Why the world is less ready for crises

This little story starts from an overheard conversation in a supermarket today. Warning this posts mentions toilet paper.

Customer: When will you have toilet paper back on the shelves?

Staff: Not for a week or more. We need to bring some in from overseas. You know, we adjust stock levels every 3 months normally

That brought to mind the way we do business now. It is all about just-in-time supply chains. Only stock what you need to fulfil established demand and manufacture to a forward order book.

It is a way of getting that last little bit of competitiveness in a saturated market for commodities and it has proven successful from a commercial perspective. However, the downside of such efficiency is that there is little capacity to respond to a crisis. A crisis like the threat of a viral epidemic/pandemic.

The nature of a crisis is that it is largely unpredictable. You know it will happen at some time but not when. Timing is everything for just-in-time supply chains. When you have everything locked in for 3 months ahead it can take at least half that time to change manufacturing priorities or shipping schedules – even more so for low value and high bulk items that are transported by sea.

In Australia the run on toilet paper, hand sanitiser and facial tissues is a prime example of how a crisis can disrupt a supply chain in a way that is hard to predict. Who would have thought that toilet paper would be the thing that would be in demand for a chest infection? Not the WHO. Not medical professionals. Not even social media. Yet, there was a massive buy up of toilet paper and now it is going to take a long time to get new stocks.

Meanwhile some houses will have a large pile of toilet rolls sitting around and creating a perverse demand profile for the supplier of toilet rolls. Right now there is high pent up demand and yet in the timeframe of 3-12 months the demand will be significantly less. the message to manufacturers is to hurry up and get a large stock into stores and then cut back supply by 50% or more for a year because so many people will have no need to buy it for a long time. The need for additional toilet paper due to the virus is highly unlikely to eventuate.

Hand sanitiser and tissues are a different thing. They are value added products and justify a higher price. They are less bulky and can be transported by air without too much additional cost. We will probably see these products on the shelves again quicker. Both are likely to be used more as a result of the virus so the supply chain is likely to adjust better.

This is just an example of how modern, efficient manufacturing and supply is not ready for a crisis. Put another way it is not structured well for handling risk. Let’s look at the flip side of this risk approach – fuel and oil supplies.

Most Governments mandate a minimum stockpile of oil and/or petrol, gas and inputs to electricity generation. This stockpile or reserve is needed in case of any number of “shocks” such as war, natural disasters, pandemics or similar regional or global crises. This makes sense because those commodities are clearly essentials necessary for national security. Toilet paper? probably not front of mind for strategic policy thinktanks.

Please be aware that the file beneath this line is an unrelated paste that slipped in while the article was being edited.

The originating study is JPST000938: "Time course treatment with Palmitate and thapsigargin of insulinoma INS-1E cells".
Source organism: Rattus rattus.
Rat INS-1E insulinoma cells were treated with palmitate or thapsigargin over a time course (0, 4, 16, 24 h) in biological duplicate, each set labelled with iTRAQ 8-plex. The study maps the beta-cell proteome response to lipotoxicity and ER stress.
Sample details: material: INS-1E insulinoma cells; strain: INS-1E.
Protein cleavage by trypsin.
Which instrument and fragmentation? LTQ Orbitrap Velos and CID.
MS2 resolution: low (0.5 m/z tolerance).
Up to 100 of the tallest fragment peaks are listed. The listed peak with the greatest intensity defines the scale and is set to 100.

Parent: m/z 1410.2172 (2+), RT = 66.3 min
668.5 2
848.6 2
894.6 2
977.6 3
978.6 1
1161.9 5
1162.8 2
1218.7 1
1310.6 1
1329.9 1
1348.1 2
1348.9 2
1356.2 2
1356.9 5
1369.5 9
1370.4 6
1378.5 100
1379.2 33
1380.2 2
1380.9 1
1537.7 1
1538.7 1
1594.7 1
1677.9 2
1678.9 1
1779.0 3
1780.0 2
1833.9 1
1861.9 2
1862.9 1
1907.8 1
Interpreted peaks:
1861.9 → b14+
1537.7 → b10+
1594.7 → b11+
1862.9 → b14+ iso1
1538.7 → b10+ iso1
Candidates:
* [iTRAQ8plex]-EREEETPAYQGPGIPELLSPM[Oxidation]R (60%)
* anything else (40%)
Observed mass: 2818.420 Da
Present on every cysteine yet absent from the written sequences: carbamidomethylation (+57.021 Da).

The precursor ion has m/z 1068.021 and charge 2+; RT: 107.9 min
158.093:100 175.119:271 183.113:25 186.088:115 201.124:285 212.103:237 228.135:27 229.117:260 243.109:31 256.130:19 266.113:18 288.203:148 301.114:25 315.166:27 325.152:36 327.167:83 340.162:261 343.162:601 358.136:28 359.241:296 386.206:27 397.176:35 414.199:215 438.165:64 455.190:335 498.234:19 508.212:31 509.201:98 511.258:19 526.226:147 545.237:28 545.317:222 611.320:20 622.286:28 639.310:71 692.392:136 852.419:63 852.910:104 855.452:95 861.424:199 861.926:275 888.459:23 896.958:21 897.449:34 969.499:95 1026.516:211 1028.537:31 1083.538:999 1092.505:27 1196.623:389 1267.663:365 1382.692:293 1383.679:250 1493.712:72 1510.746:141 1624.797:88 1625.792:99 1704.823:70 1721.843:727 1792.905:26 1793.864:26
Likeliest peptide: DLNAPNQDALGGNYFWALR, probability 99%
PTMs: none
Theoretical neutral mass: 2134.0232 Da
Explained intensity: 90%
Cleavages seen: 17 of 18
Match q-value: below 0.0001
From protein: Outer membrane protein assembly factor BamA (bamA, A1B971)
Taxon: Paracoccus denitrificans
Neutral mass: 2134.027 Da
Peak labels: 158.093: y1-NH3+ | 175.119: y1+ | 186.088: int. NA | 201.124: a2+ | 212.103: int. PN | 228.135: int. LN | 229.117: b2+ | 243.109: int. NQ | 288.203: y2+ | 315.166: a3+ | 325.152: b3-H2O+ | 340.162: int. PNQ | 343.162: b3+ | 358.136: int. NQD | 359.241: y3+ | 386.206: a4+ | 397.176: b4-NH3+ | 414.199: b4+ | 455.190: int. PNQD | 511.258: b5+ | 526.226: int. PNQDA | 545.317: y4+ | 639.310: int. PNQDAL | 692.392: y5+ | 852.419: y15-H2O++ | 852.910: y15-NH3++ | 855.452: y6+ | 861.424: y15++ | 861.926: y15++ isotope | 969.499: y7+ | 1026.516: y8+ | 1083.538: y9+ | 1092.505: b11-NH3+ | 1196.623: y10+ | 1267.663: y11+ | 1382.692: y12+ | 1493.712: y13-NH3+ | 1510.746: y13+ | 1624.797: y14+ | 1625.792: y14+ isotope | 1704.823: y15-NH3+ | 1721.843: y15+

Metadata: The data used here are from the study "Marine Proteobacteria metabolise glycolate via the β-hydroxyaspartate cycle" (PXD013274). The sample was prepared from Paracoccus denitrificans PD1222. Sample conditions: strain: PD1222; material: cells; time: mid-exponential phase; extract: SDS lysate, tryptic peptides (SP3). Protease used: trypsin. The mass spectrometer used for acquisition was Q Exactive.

The way to manage risks in a supply chain is to hold stock that lets you ride out a crisis that is mild to moderate. However, the way to make money and have your commodity manufacturing business survive in a globally competitive market is to do everything just-in-time. The two are almost mutually exclusive ways of doing business.

Are we happy?

What is happiness even…

This is a good question. Treat the questions below like a quiz. Consider your answer then have a look at what I have written. Do it in order please. Go for it. Comment.

Managing to an Inflation figure – Who does that benefit?

What is growing in price/cost? Investment products or daily consumption products?

In Australia, successive Governments since the 1970s have focused on Inflation as the main driver of monetary policy. Some of what I have been reading lately suggests that this is more about protecting established wealth than it is about protecting the general population. If this is the case then why are we stressing about inflation rather than GDP growth, which is a better indicator of how well most people are living?First, I want to refer to Capital in the 21st Century. The main tenet of this book is that Income Inequality has been traditionally high between the 10% “Upper” classes and the general population and that the level of inequality decreased between World War I and the 1970s. In that time the difference in total income between the Top 10% and the bottom 50% was smaller than the long term and this meant less inequality. One of the most important drivers for the decreased gap in income was that Inflation (not ignoring the effects of financial collapse on the Great Depression and destruction of public and private assets in the wars as major contributors or perhaps triggers) went from a fraction of a percent per annum to 10% or more. Inflation effectively eroded the value of inherited assets (property, shares and family businesses) relative to income from labour, which rose in line with inflation. The book covers the detail very well and my review covers the main points.